In the past twelve months I’ve received as many serious job offers from various places around the country. There was the call from Microsoft’s XBox division looking for interactive audio developers, the start up web video company looking for a UI developer, the real estate company looking for a web and video expert, the software company looking for developers and many more. My current job came from a multi-millionaire film mogul who hired me based on the resume his staff found using Google.
Now some of these offers I wasn’t qualified for, some I didn’t want, some didn’t pay enough, and some only went as far as an interview. However, what is important is that I’m getting highly sought after solicitations without ever even trying. They come unexpectedly from recruiters, hiring managers, secretaries, and personal assistants from all over the country. The salary ranges are usually between $40k and $60k per year which is not amazing but well above the national average of $36,764 [Wikipedia].
The conversation is always the same:
- Caller: “Mr. Gos?”
Caller: “I’m calling from NAME OF COMPANY. Is this a good time?”
Me: “Yes. What’s this about?”
Caller: “We found your resume online and we’d like to talk to you about a potential job offer. Are you currently available for a contract or full time position?”
Me: “Maybe, what are the details?”
And so it goes…
How is this happening? If you take a look at my resume it’s fairly unassuming. I do have a lot of experience working with the web, media and interactive audio but less experience as a hardcore programmer. To my credit, I’ve held some lofty positions. I went to art school, but mainly taught myself all the new media, software and programming languages that have help to build my career.
The simple fact is that simply putting your resume online these days will increase your odds of being considered for many jobs. My own resume is everywhere online, at SimplyHired.com, at Monster.com, at LinkedIn.com, CareerBuilder.com, Doostang.com, etc. Beyond that, I’ve placed it online as XHTML and marked it up with meta keywords so as to improve it’s chances of being found and indexed by search engines.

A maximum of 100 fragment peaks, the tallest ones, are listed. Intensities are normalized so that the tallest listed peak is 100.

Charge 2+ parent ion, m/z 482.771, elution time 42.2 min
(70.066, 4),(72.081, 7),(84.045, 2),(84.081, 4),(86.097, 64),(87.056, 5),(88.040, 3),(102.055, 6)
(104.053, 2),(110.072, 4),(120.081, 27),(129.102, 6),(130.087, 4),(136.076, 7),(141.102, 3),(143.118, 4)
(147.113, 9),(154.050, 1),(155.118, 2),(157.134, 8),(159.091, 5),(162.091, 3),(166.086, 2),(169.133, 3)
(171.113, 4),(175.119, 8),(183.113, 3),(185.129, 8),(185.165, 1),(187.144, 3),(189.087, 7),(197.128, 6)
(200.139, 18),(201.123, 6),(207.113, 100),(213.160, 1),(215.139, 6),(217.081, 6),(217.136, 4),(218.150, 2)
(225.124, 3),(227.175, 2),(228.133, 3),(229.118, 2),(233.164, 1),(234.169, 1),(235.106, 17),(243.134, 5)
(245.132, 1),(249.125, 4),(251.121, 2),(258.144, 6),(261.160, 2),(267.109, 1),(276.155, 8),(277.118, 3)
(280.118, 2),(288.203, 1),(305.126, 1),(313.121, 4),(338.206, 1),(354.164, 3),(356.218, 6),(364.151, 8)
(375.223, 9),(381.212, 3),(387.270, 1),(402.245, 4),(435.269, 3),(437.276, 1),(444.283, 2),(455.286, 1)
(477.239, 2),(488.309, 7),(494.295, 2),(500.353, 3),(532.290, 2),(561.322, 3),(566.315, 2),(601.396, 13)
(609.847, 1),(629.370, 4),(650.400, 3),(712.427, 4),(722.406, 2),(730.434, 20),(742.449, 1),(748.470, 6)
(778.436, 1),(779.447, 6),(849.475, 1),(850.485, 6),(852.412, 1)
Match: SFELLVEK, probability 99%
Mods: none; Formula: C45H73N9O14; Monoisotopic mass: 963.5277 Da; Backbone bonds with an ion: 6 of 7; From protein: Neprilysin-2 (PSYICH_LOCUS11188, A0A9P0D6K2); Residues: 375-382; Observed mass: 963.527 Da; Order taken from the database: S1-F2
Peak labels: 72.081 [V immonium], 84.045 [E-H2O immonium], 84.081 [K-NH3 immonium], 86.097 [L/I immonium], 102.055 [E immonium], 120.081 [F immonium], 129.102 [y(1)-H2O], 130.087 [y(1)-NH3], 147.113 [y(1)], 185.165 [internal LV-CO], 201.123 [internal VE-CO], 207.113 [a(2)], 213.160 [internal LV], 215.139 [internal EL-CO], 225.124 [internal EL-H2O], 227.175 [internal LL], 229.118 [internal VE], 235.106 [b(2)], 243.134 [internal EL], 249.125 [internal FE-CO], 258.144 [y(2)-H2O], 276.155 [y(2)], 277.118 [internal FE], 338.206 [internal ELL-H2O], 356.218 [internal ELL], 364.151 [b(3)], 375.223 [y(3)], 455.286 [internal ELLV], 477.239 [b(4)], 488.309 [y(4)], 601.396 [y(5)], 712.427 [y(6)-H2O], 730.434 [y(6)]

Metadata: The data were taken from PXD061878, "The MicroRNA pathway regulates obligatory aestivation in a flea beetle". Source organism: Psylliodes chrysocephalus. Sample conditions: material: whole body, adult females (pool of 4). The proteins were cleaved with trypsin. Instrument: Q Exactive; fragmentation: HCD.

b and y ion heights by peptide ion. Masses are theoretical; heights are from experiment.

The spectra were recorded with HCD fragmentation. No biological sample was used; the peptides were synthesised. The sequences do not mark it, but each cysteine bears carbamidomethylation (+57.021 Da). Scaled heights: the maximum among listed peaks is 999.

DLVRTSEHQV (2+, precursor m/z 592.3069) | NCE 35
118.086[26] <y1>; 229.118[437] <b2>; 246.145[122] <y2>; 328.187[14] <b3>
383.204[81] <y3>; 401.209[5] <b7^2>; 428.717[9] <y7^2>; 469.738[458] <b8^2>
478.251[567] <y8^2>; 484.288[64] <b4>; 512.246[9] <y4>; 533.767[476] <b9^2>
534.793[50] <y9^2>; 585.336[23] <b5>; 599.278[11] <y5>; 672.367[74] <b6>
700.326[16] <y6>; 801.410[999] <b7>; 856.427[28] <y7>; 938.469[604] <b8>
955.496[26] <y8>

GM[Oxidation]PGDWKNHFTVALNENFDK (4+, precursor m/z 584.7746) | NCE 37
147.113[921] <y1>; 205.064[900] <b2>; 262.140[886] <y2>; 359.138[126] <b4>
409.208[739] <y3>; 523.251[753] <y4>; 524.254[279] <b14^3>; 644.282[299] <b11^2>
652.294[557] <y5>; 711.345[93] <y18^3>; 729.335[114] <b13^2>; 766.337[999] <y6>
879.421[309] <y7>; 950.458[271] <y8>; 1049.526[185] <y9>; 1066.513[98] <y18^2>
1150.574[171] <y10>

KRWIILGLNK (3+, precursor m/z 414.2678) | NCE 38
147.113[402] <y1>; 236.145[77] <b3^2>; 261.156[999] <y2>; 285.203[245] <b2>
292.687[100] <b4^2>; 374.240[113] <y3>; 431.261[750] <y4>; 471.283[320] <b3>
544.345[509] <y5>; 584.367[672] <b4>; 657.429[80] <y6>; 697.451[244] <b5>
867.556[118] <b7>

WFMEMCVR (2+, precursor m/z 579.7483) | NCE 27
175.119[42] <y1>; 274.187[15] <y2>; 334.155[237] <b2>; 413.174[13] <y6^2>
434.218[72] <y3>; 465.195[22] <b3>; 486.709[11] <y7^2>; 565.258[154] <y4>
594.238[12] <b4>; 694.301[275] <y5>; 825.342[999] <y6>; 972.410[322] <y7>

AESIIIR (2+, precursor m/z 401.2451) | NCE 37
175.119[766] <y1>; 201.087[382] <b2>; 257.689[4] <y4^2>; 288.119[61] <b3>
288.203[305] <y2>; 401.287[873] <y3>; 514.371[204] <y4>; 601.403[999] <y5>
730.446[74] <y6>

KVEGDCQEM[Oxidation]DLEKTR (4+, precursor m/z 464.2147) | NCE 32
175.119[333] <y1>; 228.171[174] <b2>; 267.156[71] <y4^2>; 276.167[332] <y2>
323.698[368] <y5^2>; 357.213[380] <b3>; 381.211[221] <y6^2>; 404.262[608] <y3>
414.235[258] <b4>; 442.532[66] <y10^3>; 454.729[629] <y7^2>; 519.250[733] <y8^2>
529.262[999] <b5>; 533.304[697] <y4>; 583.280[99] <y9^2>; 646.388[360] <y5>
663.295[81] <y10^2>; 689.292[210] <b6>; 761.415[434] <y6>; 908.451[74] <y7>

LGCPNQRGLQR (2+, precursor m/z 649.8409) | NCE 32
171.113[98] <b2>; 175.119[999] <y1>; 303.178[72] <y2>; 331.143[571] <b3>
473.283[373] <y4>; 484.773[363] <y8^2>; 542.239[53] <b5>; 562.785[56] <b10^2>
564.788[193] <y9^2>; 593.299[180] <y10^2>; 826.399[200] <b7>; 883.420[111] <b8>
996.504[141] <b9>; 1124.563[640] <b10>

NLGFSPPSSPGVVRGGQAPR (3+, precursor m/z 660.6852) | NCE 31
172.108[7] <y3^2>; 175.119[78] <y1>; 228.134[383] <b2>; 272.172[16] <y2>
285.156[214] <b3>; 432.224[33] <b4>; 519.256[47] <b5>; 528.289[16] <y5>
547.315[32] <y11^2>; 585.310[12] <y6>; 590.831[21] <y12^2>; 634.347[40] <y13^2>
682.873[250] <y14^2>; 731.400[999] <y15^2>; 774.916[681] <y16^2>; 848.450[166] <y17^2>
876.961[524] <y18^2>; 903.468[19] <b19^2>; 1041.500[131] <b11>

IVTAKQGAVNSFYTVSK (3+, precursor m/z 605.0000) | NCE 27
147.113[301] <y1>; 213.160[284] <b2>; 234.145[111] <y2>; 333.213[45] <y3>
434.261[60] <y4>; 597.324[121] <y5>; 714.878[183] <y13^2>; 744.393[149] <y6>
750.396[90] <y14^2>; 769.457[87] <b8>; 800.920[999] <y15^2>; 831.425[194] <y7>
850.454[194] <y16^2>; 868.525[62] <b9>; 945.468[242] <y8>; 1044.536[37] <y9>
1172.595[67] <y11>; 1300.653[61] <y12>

While people who work as designers and programmers know many of these tricks, it’s the people who work in other fields who may want to consider this approach. It doesn’t matter if you work in the medical field, engineering, real estate, or journalism, the internet is your biggest ally for exposure. In my post “Using Web 2.0 Apps to Find a Job” I talked about some ways to use things like Yahoo Pipes to help your job hunt. This post then is the antithesis, “How to Use the Web to Get Recruiters to Hunt You”, if you will.
- Over Do It
As I mentioned, my resume is posted on more big job sites than I can remember. This improves my chances with recruiters and employers who are turning to the internet for candidates. Spend a week or so flooding the internet with your resume, if your resume keeps coming up in searches then you’re that much more likely to get noticed.
Diversify Your Skills
Assuming you went to college, you have certain skills that are inherent to your job. But learning new skills is critical, if only so you can put them on your resume to differ yourself from the next guy. If you’re in Public Health you may want to take Business or Management courses, if you’re in Software learn a few new languages, etc. Your new skills will increase your odds now by opening up to a whole new world of people who need people with both your old and/or your new skills.
Embrace New Media
Putting a simple HTML resume together is not hard. You can do it yourself using Google Pages, or you can hire a web designer to do it for virtually nothing. Consider adding a video resume to sites like YouTube, starting a blog and joining social networks like Facebook. What’s the point? All of this ‘social networking’ is simply meant to drive traffic to your resume and help get you noticed. If your resume is an island on the internet that very few people ever visit, it won’t rank very highly in search engines. By joining various social networks and linking them to your resume, you improve your odds even more. For instance if your blog is incredibly popular, then a resume posted in your ‘About’ section will be too.
Stale is boring. Stale on the internet is virtually non-existent! To remain relevant you need to constantly improve. every few months or so update your resume, change the wording, add some new information, remove things that seem to be working against you. This will keep your resume fresh and keep it up-to-date. Also, adding new words will change the way it’s indexed by search engines like Google.
I use products like Statcounter and GoogleAnalytics to track the visitors to my resume. This allows me to profile the people profiling me. At the very least it helps me see where they are and help[s me guess who they might work for. You can also see big spikes in traffic, for instance if you’ve just gone on an interview and the potential employer starts forwarding your resume around the office for others to make their final decisions.
This is the information age and that’s defined by an abundance of data, technology, availability and accessibility. While there are no guarantees, putting your resume online will expose you to a whole new world of people who you didn’t even know were looking for you!
If you happen to be looking for work right now, try jobs.lustyjobs.com